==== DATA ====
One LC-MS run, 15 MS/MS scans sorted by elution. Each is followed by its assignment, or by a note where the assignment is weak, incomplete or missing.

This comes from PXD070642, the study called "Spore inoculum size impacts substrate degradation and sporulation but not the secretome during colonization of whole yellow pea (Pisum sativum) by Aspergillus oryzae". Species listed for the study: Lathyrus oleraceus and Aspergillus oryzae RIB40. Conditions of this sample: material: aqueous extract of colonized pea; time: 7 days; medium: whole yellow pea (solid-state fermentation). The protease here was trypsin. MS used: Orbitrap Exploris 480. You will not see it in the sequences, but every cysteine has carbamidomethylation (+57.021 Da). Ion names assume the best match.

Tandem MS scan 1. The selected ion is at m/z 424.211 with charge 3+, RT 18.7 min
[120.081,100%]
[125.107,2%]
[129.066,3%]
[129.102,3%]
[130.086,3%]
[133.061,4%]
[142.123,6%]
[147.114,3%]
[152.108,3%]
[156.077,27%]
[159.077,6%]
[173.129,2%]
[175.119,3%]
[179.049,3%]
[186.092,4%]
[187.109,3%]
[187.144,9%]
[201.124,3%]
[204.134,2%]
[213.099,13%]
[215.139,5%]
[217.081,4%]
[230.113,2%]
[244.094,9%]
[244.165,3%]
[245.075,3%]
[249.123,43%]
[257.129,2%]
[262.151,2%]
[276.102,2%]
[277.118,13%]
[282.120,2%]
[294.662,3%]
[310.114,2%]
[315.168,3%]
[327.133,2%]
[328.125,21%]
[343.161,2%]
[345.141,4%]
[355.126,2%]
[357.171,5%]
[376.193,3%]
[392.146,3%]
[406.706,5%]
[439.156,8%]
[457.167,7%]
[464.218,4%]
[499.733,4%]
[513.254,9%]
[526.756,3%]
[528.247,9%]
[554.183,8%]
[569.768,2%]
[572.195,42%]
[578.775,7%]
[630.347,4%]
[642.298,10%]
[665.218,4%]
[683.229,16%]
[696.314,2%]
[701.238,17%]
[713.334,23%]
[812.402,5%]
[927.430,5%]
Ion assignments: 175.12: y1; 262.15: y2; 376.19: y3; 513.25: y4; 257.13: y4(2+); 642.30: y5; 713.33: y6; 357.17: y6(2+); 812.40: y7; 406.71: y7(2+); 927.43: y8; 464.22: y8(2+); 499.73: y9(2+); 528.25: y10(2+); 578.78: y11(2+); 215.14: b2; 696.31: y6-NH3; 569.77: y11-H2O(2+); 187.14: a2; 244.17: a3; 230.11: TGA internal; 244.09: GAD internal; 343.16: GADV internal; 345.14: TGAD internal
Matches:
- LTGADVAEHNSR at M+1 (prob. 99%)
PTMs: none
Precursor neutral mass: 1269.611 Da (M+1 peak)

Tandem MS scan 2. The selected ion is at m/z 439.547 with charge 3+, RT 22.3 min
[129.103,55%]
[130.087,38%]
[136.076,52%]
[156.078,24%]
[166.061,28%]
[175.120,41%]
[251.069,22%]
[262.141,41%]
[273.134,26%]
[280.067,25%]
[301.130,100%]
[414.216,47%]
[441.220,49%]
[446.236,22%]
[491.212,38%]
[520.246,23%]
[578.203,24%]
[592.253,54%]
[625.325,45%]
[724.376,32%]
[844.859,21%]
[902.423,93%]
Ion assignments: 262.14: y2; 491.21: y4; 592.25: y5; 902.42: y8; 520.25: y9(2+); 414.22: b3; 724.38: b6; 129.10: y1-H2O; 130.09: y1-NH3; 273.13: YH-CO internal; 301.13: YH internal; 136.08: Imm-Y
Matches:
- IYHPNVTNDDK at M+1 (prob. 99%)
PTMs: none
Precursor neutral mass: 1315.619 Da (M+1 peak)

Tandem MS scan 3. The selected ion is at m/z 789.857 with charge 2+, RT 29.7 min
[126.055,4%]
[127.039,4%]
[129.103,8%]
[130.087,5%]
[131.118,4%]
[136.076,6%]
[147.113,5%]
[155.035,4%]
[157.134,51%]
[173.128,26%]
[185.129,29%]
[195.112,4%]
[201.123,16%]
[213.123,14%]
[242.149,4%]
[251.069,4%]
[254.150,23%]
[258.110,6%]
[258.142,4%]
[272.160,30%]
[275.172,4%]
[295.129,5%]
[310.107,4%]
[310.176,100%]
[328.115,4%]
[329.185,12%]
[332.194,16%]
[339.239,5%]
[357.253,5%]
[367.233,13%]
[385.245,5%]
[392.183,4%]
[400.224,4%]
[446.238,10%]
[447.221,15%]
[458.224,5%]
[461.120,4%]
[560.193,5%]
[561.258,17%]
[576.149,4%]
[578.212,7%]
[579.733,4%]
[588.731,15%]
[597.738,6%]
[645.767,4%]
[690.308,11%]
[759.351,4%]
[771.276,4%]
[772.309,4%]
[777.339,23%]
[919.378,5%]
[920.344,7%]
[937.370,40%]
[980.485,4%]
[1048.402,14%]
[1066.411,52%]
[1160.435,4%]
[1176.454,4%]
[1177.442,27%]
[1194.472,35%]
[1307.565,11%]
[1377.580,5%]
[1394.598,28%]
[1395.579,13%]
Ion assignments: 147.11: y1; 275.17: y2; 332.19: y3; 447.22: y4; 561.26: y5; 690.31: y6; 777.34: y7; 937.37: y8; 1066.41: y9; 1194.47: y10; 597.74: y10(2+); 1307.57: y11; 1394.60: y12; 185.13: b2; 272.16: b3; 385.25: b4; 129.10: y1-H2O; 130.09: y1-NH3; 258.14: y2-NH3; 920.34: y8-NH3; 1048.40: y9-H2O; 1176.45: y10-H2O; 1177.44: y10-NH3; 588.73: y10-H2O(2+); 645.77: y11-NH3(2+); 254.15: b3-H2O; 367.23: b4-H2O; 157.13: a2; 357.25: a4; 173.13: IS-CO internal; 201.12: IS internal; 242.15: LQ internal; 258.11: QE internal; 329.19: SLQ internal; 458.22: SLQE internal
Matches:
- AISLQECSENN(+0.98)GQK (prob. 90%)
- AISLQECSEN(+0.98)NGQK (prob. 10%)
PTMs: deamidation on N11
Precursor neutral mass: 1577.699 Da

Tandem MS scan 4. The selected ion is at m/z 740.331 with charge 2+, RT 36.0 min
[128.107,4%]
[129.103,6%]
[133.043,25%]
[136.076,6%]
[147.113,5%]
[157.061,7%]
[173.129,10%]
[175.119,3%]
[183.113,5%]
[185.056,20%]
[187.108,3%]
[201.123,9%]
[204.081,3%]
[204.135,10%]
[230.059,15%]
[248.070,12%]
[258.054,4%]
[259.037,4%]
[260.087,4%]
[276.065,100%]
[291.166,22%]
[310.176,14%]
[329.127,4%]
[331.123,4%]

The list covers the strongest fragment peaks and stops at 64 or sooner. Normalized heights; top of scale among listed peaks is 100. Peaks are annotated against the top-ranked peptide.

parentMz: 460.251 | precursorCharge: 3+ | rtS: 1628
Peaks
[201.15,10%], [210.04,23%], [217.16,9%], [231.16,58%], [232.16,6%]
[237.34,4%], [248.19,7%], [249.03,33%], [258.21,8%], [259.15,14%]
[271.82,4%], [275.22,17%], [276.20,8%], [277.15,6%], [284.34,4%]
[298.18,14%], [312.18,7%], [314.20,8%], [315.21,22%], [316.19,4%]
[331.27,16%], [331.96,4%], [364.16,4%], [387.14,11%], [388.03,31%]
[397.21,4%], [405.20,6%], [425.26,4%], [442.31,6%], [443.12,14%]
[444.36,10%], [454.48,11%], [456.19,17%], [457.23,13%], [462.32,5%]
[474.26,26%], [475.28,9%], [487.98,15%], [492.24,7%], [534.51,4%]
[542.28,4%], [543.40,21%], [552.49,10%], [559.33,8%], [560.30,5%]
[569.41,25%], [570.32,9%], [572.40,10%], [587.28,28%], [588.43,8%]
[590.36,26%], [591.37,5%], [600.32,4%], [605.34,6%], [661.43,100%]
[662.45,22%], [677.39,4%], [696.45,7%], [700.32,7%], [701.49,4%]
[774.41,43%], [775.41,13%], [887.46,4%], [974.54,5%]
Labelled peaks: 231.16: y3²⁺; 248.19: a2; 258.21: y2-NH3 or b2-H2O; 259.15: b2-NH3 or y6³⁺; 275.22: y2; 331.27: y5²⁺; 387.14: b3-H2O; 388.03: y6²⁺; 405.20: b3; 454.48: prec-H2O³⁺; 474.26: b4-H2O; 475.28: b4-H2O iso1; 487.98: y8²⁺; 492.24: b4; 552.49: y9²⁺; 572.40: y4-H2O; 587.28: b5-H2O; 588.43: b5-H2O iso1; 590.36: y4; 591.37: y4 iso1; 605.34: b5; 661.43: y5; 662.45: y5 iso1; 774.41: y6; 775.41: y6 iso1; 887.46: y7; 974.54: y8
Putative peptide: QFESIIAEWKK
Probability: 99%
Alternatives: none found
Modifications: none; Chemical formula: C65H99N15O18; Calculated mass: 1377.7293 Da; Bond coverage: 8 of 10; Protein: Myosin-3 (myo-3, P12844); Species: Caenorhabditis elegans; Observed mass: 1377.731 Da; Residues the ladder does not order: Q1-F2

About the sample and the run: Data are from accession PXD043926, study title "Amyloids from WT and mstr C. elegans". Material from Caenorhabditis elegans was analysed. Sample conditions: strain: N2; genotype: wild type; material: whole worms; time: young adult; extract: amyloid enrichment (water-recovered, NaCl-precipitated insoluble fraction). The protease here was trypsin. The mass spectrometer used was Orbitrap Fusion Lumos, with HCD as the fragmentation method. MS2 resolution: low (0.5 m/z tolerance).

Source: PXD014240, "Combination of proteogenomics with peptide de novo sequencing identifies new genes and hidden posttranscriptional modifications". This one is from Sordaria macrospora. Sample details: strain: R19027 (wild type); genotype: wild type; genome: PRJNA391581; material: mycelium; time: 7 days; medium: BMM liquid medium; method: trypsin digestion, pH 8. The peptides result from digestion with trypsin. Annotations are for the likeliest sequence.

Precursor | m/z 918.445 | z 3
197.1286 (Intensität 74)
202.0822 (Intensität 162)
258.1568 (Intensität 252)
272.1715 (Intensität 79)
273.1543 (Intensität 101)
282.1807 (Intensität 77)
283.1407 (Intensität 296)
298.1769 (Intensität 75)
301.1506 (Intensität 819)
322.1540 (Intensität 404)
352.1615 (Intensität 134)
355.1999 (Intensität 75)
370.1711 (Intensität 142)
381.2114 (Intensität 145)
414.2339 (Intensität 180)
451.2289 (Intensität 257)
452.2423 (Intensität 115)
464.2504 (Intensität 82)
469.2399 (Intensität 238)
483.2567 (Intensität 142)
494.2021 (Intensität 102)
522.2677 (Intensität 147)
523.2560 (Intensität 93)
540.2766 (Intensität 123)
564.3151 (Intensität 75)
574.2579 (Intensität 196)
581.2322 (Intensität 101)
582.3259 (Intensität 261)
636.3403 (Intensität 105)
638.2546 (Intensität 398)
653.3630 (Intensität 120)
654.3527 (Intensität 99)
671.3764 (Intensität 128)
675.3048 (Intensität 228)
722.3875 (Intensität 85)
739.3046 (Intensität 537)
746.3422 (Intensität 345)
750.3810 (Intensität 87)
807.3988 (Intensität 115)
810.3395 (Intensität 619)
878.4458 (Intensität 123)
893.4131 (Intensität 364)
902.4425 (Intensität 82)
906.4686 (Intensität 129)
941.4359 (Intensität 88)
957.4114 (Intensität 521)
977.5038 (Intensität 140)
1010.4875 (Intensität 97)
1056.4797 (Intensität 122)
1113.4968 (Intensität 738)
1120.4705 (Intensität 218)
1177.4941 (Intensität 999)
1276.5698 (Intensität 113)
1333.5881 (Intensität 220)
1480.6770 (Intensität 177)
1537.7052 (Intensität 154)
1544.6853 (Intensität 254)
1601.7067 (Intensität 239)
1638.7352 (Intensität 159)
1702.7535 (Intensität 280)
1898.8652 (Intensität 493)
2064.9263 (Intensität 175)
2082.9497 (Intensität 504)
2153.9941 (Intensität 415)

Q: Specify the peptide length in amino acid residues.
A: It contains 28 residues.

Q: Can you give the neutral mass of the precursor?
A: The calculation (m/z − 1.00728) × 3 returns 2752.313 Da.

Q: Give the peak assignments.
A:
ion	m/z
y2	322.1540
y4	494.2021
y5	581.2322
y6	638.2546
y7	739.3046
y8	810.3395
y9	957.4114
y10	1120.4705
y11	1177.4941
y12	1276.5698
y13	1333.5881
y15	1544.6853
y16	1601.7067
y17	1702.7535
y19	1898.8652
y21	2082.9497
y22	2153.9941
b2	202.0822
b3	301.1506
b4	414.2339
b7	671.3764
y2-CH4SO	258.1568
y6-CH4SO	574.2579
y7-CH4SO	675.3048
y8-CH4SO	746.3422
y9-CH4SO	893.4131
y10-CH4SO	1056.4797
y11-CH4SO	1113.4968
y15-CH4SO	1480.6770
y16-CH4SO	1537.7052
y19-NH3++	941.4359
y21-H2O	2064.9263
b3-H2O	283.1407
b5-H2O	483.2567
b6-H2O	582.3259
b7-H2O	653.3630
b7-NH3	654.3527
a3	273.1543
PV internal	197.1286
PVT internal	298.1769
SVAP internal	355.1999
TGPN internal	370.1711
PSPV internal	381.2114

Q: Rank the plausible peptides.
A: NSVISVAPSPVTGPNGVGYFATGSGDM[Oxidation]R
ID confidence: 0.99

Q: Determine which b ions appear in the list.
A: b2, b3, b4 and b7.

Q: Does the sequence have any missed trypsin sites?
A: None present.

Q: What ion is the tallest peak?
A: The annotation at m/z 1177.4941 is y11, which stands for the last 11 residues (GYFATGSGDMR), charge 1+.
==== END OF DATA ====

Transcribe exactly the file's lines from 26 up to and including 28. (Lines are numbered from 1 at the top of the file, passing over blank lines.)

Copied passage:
[230.113,2%]
[244.094,9%]
[244.165,3%]